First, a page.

Thursday, September 4, 2008

Day 8: Nong Khai; Thai-Lao border; Vientiane, Laos

Having made several stops throughout the night, we finally made it to the Thai border village of Nong Khai. We stayed there for about an hour while we filled out our Laos entry forms.

About ten minutes later, we were at the Thai-Lao border, where we waited for about two hours. Luckily, Laos is one of the countries that gives visas on arrival, but only after paying the appropriate fee and filling out more paperwork. All in all, 2 entry forms and $36 later, I received my Lao visa and was allowed to cross over the border, where a new bus that was to take us to Vientiane was waiting. But we still had to pay one more time: about 10 baht ($0.30) to cross onto the other side. Whatever it took, I finally made it, and, half an hour later, the bus was on its way to Vientiane.

About another half our later, we were in Vientiane.

I couldn't even believe it.

After Bangkok, a city of at least 8 million people, Vientiane, with its population of about 240,000, felt like a small suburb. The level of development between Thailand and Laos was obvious immediately. In all aspects, Thailand, itself a fairly poor country with many poverty-stricken regions and a few wealthy ones, was centuries ahead of Laos economically. Laos, in short, was dirt poor, and this was visible in all aspects: there were fewer and older cars were on the road (and, conversely, many more tuk-tuks and motorbikes); the prices were even lower than in Thailand; there was a dearth of Western-style eateries and supermarkets. Indeed, only hours later did we see a Shell petrol station, and that was about it. No 7-11s, no McDonald's or McThai, as in Thailand. This was a very Lao city, distinct from Bangkok in myraid ways.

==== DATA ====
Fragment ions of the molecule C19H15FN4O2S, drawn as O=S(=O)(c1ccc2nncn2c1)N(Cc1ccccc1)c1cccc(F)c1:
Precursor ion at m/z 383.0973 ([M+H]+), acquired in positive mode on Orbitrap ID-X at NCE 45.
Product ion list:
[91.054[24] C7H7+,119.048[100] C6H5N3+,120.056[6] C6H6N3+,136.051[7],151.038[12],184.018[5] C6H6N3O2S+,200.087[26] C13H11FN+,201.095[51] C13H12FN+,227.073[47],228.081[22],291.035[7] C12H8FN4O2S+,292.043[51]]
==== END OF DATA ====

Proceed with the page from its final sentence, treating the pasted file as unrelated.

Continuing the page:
And, actually, I liked it. I liked it because it felt like a different country. I liked it because it was so different from Bangkok, and because there was so little western influence. But it took a while to get used to this sense of western isolation.

Laos is officially known as the Lao PDR, or People's Democratic Republic. Yes, it is nominally a communist country, but it doesn't feel like one. Lao people understand the Thai language, due to its similarity and owing to the fact that Thai TV is popular in Laos. However, this is not a police state by any means: although policemen are common in certain places, they are not everywhere. But even without them, I felt remarkably safe for a country that I thought, for one reason or another, would be dangerous.

Vientiane is actually the French spelling of the Lao capital that is actually pronounced Wieng Chan (literally Sandlewood City). The French used to rule Laos up until roughly 40 years ago, hence the spelling. French and English, I was told, are mandatory foreign languages in school today. Most of the foreign signage--about 70%--was in English, though. The rest (25%) was in French and about 5% was in Japanese and Chinese.

The national currency of Laos is the kip, which is more or less stable now. At present, the exchange rate is about 8,827 kip to $1.
The food was distinct, too. Unlike Thailand's numerous spices and fried rice, Lao people prefer sticky rice and less spices. The food is more green, too. The most famous dish is the kaap (pictured above), which is some lettuce, rice and either fish, chicken, beef, or pork. And it is very filling cheap (about $2). And, of course, always served with Beerlao (< $1), the national drink that is ever so popular here.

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